On Reasons to Live Justifiably: In Support of a Humean Contractualist Account of Moral Reasons
Rieder, Travis N
Richardson, Henry S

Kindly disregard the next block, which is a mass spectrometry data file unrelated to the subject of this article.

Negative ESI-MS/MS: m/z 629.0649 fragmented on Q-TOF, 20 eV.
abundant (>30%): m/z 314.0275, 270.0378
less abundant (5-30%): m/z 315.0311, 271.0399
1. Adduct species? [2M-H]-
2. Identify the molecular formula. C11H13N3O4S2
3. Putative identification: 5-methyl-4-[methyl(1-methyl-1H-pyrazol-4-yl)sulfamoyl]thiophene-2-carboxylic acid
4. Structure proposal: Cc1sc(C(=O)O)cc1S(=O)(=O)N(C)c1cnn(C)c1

The goal of this dissertation is to explore a new answer to the very old question, "Why be moral?" Or, as the question is often phrased today, "What reason does one have to be moral?" I begin my investigation into this question (what I call the `WM' question) with the keen analysis of it given by T. M. Scanlon in articulating his contractualist answer in What We Owe to Each Other (1998). Although I take Scanlon's view - what he calls an account of the `motivational basis of morality' - to be quite promising, I lodge two objections against it. First, Scanlon does not avail himself of the most complete answer that he could to the WM question. And second, his account of which reason one has to be moral is imbedded in a grand theory that provides a problematic explanation of the existence of reasons. I then argue that strengthening Scanlon's account in response to the first objection makes attractive an alternative theory of reasons, the adoption of which responds to the second objection. In short, I argue that Scanlon can and should accept an account on which one has reason to act rightly because one has reason to live with others on mutually justifiable terms - a reason that one has because she has the further reason to have intimate relationships with others. This latter reason, then, is explainable in a plausible, naturalistic way by the Humean Theory of Reasons (HTR), on which an agent's particular desires explain her reasons for action.The result of modifying Scanlon's account in the direction suggested is a view that I call a Humean Contractualist Account of Moral Reasons, or HCA. After making the initial case for such a view in the first two chapters, I spend chapters 3 and 4 completing a sketch of HCA. I then spend the final three chapters defending it from important criticisms. In the end, I conclude that HCA is promising and deserving of further consideration.